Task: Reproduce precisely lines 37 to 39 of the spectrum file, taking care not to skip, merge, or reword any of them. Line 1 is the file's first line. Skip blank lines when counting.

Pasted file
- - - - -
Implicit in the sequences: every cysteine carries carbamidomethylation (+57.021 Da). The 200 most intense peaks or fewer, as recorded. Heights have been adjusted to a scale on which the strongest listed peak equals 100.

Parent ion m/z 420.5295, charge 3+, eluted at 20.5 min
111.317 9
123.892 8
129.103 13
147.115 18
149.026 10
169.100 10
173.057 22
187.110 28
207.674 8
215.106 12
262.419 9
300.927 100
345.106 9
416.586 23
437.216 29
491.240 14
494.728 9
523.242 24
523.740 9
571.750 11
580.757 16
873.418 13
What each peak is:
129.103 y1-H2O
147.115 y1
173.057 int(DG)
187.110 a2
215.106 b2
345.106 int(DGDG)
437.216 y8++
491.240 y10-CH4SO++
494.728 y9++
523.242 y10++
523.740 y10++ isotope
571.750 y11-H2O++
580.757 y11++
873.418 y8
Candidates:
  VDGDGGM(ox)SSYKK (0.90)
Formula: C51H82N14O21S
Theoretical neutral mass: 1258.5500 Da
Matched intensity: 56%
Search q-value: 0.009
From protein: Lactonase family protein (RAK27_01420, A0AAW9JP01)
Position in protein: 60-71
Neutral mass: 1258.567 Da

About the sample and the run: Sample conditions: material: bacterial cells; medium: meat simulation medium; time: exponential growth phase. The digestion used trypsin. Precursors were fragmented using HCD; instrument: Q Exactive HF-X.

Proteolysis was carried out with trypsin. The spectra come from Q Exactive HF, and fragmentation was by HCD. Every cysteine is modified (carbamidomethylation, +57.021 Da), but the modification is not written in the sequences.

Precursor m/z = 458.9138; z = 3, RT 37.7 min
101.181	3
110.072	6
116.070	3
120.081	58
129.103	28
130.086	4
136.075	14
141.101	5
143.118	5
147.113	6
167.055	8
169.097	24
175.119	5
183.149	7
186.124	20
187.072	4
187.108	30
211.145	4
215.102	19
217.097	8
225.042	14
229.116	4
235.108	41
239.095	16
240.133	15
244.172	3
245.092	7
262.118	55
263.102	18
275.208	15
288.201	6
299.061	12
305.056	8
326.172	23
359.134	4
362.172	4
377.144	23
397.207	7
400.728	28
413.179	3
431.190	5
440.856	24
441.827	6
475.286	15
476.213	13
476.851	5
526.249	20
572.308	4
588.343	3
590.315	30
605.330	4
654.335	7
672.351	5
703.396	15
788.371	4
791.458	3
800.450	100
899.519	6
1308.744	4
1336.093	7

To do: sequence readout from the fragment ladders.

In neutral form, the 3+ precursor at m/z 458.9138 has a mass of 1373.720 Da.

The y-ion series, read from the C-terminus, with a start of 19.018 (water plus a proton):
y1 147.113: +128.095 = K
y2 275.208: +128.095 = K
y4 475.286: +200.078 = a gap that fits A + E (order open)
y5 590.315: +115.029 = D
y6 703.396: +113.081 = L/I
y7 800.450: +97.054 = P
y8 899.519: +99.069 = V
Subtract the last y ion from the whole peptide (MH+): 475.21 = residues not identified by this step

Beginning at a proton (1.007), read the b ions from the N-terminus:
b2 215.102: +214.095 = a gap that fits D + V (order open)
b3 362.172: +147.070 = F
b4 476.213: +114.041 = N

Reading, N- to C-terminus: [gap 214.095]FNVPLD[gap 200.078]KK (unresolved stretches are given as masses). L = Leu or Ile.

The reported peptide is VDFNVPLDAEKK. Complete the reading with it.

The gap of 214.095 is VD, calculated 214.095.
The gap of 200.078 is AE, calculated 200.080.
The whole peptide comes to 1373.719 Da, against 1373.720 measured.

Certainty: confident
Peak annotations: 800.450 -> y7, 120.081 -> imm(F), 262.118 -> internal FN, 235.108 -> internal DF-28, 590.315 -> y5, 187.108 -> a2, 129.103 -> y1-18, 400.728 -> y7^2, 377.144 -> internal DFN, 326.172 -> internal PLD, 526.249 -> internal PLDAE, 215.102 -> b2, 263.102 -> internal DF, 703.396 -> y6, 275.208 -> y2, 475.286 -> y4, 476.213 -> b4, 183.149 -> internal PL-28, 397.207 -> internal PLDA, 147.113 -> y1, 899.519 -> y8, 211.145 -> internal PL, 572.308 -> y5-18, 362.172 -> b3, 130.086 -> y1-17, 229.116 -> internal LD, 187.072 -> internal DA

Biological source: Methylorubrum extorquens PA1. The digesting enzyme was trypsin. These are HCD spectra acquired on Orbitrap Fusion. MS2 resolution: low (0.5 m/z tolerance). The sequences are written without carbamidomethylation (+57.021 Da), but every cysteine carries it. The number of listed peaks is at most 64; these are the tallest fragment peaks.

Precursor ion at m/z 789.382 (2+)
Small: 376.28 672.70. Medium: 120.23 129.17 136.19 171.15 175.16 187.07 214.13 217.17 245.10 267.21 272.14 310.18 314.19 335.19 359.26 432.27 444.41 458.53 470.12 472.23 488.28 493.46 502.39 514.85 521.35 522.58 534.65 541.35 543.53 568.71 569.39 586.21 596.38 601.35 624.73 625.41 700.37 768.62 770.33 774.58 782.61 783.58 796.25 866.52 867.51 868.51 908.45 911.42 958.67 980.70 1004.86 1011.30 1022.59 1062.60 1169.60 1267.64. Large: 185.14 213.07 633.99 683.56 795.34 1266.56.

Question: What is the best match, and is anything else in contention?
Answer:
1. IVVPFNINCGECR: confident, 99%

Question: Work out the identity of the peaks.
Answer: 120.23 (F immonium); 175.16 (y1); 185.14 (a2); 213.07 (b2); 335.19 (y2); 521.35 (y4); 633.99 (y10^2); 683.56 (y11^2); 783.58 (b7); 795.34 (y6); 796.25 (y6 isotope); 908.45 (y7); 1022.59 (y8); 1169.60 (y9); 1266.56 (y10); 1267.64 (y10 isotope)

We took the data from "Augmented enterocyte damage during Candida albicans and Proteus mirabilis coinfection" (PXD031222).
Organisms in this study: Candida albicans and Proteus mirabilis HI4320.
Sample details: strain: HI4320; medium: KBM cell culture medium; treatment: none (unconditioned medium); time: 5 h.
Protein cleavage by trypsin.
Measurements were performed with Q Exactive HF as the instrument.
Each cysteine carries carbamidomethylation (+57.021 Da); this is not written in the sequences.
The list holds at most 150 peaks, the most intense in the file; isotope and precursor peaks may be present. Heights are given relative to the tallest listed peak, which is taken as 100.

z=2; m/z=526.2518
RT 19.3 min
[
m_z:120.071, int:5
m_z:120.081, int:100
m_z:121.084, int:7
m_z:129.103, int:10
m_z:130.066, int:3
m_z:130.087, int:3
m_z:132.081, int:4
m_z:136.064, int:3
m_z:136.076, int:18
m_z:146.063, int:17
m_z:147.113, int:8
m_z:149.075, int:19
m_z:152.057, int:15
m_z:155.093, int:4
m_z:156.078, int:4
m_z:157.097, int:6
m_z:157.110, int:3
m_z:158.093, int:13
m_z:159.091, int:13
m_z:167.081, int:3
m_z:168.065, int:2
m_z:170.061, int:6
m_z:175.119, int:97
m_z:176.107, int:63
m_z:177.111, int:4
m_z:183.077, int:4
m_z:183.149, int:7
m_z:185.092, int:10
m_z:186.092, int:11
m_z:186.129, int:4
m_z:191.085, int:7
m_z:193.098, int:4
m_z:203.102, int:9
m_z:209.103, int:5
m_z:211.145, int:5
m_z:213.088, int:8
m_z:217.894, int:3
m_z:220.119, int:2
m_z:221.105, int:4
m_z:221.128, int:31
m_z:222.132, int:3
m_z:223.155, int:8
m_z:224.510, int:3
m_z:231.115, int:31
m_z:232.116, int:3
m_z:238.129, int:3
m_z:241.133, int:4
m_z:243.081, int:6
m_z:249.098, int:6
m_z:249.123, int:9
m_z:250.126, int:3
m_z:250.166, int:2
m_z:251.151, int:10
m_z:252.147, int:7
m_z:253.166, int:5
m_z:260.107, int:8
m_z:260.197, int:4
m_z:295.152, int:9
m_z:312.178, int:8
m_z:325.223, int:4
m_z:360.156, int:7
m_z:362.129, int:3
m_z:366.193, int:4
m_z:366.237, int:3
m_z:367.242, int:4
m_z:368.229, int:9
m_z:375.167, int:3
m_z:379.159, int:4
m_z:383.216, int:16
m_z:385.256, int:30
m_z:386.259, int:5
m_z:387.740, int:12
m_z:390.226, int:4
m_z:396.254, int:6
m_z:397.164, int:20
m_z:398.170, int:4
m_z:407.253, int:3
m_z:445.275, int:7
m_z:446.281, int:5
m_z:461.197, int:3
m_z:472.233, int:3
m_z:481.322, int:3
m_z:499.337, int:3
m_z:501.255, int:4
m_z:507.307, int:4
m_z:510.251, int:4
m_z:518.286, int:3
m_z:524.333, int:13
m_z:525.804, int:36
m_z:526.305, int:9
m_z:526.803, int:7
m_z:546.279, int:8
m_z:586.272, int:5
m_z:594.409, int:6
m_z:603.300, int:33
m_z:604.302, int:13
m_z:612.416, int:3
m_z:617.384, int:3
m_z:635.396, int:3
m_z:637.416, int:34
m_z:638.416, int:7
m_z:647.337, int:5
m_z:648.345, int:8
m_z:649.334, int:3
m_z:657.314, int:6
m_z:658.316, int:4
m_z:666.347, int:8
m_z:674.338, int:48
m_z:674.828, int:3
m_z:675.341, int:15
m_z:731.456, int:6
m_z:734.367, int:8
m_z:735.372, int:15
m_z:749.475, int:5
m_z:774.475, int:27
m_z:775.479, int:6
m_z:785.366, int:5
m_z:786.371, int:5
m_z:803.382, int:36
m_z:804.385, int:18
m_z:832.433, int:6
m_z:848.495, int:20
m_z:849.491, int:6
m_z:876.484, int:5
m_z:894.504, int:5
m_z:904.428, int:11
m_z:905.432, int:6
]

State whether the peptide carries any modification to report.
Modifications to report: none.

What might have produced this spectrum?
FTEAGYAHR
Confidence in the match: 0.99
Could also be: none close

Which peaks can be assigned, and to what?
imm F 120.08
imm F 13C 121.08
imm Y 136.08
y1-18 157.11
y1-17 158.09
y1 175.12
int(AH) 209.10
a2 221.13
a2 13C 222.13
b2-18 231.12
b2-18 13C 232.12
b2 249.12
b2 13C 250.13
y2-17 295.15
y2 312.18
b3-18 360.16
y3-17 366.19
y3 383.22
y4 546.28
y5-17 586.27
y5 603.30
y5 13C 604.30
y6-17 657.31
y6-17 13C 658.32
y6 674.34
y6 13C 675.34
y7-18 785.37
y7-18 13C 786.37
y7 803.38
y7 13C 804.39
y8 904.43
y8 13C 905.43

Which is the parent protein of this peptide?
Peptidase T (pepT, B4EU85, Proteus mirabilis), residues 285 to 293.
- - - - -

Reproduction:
571.750 y11-H2O++
580.757 y11++
873.418 y8